Holy butts. Sometimes the fact that I'm an artist and I'm allowed to get weird slips my mind. I don't have a boss, I'm allowed to create what I want, I'm allowed to try new things for the sake of playing, and I'm even allowed to start a blog post by saying "Holy butts." That rocks.
Weird light things are among my favorite things to capture because they are always completely unique. I've been playing a bit lately and experimenting out of my normal comfort zone (natural light, back lighting, etc) and I wanted to share a few things to encourage you all to step out too! Is this going to be crazy in depth and technical? Nope. This post is more about skimming the surface of a few things to give you ideas of how you can push your own work. Below I'll be talking about dragged shutter, long exposure, and multiple exposures (which are just a few of the many tips from my free mini Lighting Class). Dig in!
DRAGGING THE SHUTTER
This is where things get funky. Technically, a lot of the little tricks that I use create imperfections (lens flare, blurs, etc) but those imperfections create the human element that I love. For those of you who don’t know what a “dragged shutter” is, it’s when your flash goes off, and then you leave the shutter open for a bit to create a bit of weird light blurs. Essentially, it is a long exposure with the flash going off at the beginning or end. When the flash goes off, it freezes the motion of the subject, after that, the shutter stays open for a second or so which captures plenty of stray light and leaves you with painted color washes over your images. It works great for dance floor shots and anything that you want to get weird with!
My typical settings for a dragged shutter look are: f/9, 1 sec shutter, 320 ISO. Once I fire the shot and the flash freezes the subject, I move around the lens so the extra blurred lights move around the frame and/or cover part of the lens with open fingers so the light is only painted on certain areas. With these frames, I left the shutter open for about 3 seconds and used a flashlight (softened with a piece of paper over the top) to paint on my hand which was close to the camera. When I painted the light onto my hand, it left a soft orange glow and tons of weirdness.
Long exposures and dragged shutters are the same with one small change. In the long exposures, the camera is static (on a tripod). In these shots I leave the camera on a tripod, the shutter open for a second, and the strobe going off at the beginning of the exposure. When the strobe goes off, that flash will freeze your subject. If you have a bit of dim ambient light in the room, that will leave those unpredictable glows and light trails since the shutter is still open for a second! When the ambient light hits your subject, it lights them ever so faintly compared to the power of the strobe which is what brings out that glow or light trail. To enhance those trails, have your model move from side to side as the shutter is open! The power that you set your strobe or flash on (yes, you can do this with just a flash) will depend on how much ambient light is in the room and how strong you want the strobe/ambient balance to be.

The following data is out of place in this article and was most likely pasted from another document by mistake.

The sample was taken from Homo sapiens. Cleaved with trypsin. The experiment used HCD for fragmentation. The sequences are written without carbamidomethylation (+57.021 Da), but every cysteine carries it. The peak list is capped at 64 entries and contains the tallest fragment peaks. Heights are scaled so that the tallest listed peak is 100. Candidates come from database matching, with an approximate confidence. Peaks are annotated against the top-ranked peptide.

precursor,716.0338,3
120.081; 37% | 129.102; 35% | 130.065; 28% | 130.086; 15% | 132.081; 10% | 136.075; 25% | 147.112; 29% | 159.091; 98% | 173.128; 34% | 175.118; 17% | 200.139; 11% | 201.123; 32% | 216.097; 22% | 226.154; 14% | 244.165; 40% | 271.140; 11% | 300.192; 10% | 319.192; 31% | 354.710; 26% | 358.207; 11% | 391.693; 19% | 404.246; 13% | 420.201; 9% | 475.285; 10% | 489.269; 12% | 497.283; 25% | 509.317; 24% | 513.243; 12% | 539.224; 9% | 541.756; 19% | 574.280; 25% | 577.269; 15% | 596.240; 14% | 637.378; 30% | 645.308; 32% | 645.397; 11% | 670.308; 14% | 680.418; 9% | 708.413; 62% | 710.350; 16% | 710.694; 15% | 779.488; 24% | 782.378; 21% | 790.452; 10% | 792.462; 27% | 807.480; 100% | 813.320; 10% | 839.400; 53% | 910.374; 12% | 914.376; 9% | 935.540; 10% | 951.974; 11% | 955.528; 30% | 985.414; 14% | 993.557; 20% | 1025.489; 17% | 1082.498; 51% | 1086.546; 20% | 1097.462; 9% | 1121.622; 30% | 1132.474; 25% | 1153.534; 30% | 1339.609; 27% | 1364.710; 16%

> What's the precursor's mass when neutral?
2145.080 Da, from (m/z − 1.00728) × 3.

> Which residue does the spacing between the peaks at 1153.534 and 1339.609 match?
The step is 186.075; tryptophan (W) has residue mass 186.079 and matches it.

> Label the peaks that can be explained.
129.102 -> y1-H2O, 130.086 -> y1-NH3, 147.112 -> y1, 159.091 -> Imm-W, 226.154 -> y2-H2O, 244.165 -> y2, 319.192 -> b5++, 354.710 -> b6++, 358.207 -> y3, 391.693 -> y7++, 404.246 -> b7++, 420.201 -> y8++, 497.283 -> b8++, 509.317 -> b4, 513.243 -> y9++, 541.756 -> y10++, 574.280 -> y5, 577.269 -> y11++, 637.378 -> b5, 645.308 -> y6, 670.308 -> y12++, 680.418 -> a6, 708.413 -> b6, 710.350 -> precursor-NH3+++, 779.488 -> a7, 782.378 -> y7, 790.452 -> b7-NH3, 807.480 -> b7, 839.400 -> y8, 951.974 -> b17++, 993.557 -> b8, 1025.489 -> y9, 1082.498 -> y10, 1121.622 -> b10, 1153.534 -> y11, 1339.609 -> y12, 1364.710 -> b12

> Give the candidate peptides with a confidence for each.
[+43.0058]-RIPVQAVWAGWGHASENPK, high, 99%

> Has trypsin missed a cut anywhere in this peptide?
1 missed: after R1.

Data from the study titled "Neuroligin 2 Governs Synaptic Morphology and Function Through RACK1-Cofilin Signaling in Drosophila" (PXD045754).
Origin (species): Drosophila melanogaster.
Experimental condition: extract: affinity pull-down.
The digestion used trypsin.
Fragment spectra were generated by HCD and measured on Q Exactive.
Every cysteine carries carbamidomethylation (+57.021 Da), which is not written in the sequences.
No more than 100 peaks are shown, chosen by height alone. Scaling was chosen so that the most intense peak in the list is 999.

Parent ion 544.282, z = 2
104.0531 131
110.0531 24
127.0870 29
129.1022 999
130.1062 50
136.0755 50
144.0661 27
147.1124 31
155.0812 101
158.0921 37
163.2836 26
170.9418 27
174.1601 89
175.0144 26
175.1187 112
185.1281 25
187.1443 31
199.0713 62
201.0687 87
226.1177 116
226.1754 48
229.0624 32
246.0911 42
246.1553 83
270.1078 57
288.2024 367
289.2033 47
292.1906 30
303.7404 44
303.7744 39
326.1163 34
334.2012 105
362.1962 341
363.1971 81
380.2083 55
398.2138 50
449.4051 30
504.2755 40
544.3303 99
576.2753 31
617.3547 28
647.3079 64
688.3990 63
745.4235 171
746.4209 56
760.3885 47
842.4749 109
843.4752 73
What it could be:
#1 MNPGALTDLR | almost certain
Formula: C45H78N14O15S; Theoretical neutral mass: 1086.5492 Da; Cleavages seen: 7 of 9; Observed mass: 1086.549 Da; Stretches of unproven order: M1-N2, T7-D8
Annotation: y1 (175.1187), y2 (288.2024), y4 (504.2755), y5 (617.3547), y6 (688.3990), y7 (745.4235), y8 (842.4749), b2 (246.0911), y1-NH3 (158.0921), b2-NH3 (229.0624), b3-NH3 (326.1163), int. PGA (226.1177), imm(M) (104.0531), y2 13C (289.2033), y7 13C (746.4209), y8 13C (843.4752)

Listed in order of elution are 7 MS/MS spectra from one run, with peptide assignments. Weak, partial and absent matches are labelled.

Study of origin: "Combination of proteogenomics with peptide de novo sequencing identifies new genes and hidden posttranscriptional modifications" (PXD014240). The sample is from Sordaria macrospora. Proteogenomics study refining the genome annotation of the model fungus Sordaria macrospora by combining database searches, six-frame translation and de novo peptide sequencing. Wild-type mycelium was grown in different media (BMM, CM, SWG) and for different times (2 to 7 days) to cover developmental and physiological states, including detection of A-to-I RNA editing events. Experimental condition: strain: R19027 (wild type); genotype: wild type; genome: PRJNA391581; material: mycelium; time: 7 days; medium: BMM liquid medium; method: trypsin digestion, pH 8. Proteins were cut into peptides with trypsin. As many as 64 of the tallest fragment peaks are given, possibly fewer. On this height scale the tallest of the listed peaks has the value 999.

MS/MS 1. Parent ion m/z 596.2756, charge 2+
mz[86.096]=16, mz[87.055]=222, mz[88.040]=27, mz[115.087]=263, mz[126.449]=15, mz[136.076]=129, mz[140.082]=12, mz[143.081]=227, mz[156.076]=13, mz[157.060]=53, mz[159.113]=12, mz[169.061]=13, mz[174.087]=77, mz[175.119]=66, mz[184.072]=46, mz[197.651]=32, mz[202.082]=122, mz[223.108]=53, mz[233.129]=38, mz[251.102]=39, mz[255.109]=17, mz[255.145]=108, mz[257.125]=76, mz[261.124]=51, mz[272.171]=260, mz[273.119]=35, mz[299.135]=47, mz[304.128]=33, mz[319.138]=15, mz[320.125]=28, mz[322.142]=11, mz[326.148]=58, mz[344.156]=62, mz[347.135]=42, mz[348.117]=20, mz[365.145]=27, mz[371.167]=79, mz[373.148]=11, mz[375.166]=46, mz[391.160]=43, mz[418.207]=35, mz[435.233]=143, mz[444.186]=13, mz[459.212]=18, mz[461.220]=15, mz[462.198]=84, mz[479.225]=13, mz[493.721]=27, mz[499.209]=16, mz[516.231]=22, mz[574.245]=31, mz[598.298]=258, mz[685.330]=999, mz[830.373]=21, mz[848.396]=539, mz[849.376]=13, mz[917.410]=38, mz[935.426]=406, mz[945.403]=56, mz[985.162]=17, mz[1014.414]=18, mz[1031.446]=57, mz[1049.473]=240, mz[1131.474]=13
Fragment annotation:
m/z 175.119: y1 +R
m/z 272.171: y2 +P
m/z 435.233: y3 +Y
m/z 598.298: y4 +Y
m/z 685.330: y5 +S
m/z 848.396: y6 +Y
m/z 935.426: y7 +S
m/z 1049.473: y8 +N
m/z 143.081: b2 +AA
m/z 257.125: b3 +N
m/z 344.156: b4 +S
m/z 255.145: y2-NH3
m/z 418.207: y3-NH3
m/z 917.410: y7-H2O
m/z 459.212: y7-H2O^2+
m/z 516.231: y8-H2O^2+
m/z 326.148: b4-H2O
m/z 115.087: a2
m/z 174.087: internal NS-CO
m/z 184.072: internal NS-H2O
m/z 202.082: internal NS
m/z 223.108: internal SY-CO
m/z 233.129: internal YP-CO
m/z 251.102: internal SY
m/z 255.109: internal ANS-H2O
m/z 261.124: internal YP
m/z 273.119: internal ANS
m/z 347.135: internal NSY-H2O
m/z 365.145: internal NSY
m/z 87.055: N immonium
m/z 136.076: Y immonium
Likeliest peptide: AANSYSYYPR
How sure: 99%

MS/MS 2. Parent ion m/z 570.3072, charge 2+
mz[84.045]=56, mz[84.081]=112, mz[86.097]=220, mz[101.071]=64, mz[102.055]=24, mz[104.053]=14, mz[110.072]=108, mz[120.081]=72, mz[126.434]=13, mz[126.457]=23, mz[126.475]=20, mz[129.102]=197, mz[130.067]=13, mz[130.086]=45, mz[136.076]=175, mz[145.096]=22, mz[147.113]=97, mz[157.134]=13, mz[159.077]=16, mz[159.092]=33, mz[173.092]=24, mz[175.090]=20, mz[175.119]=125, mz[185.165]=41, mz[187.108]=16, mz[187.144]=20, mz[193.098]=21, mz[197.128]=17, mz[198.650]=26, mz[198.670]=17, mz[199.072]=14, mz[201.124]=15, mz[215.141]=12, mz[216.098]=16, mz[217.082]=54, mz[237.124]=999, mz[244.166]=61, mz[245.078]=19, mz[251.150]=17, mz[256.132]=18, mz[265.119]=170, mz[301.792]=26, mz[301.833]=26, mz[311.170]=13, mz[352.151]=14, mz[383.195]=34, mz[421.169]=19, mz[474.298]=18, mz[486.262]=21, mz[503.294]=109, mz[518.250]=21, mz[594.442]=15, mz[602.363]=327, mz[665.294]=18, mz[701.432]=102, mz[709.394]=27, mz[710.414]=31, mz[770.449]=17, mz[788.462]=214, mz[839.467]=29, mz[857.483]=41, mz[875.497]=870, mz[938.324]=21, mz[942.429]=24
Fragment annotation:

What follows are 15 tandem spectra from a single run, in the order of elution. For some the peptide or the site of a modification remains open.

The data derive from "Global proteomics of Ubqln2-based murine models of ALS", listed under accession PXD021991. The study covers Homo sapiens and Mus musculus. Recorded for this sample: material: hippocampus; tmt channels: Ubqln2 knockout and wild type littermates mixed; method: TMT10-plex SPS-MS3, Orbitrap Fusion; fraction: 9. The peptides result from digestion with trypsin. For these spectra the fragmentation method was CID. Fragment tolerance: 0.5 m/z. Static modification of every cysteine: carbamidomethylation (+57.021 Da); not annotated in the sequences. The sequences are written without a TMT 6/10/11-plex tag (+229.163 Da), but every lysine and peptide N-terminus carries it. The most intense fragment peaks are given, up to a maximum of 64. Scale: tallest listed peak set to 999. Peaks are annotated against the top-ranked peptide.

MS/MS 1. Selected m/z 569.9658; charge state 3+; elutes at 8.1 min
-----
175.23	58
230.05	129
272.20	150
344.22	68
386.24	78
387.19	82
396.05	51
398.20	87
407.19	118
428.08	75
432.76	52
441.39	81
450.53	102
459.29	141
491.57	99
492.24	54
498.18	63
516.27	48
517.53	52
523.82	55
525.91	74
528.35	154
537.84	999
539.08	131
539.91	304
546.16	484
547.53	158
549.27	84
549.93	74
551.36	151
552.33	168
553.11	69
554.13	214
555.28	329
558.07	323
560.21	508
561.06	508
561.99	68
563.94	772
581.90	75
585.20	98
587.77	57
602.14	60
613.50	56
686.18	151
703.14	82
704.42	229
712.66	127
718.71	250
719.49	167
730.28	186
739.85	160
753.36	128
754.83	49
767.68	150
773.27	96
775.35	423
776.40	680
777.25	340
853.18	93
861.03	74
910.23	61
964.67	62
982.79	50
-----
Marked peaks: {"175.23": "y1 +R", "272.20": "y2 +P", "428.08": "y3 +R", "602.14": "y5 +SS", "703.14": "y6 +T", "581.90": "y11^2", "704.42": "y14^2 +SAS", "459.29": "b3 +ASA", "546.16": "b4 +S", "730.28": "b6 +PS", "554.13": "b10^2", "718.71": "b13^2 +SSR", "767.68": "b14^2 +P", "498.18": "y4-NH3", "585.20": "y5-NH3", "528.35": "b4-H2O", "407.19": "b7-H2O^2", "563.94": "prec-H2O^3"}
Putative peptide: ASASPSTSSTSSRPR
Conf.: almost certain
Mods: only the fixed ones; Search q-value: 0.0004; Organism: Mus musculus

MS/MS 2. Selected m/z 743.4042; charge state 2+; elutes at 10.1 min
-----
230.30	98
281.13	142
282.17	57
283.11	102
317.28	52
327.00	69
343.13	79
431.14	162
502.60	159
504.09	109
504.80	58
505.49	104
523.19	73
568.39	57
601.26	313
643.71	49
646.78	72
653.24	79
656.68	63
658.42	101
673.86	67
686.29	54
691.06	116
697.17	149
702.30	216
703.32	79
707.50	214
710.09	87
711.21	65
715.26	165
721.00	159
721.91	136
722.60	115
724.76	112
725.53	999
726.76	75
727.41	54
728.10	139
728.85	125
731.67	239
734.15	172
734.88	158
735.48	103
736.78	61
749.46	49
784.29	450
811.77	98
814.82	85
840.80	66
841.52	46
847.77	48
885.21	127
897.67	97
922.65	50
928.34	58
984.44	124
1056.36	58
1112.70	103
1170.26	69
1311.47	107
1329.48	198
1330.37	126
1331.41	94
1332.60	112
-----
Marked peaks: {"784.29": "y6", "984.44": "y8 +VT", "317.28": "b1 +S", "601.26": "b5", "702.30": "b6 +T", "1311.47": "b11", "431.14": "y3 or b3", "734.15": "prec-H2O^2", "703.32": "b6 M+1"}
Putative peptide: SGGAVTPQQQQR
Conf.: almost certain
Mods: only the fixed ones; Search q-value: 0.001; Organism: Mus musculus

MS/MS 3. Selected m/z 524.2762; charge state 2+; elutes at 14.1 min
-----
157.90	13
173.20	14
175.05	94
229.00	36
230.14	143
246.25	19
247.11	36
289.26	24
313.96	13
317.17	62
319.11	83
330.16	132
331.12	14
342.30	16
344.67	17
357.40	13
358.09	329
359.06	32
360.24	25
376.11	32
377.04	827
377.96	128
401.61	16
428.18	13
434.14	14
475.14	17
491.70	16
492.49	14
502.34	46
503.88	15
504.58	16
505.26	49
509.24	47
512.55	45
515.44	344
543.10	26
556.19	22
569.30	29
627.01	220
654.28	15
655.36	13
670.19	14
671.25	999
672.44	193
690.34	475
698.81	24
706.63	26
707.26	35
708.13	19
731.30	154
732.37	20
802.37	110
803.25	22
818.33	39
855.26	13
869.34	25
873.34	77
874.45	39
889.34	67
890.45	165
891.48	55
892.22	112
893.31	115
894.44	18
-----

This trick is one of my recent experiments that I tried out and I LOVED the results of. There are a few different ways to do multiple exposures and this one is technically only one exposure although it gives you the multiple exposure look. If you haven't already, make sure that you read the "Long Exposure" tip before you go any further into this one. If you don't, I can assure you that this won't help at all.... Okay, you finished? Great! Now just like in that tip, you still have your shutter open for one second, your camera on a tripod, etc but instead of a single flash to freeze your subject in the frame you have two. Personally, I like to do this manually with a flash trigger. I take the shot, and while the shutter is open, I'll push the trigger twice so the flash freezes them twice. With some ambient light in the room, the glow will come out in between too. I know this all seems so technical and weird but I promise that experimenting with it is the quickest way to understand it! Easy peasy.
Plenty more tips here in my free mini Lighting Class! Education starts when we share ideas. We are all in this together.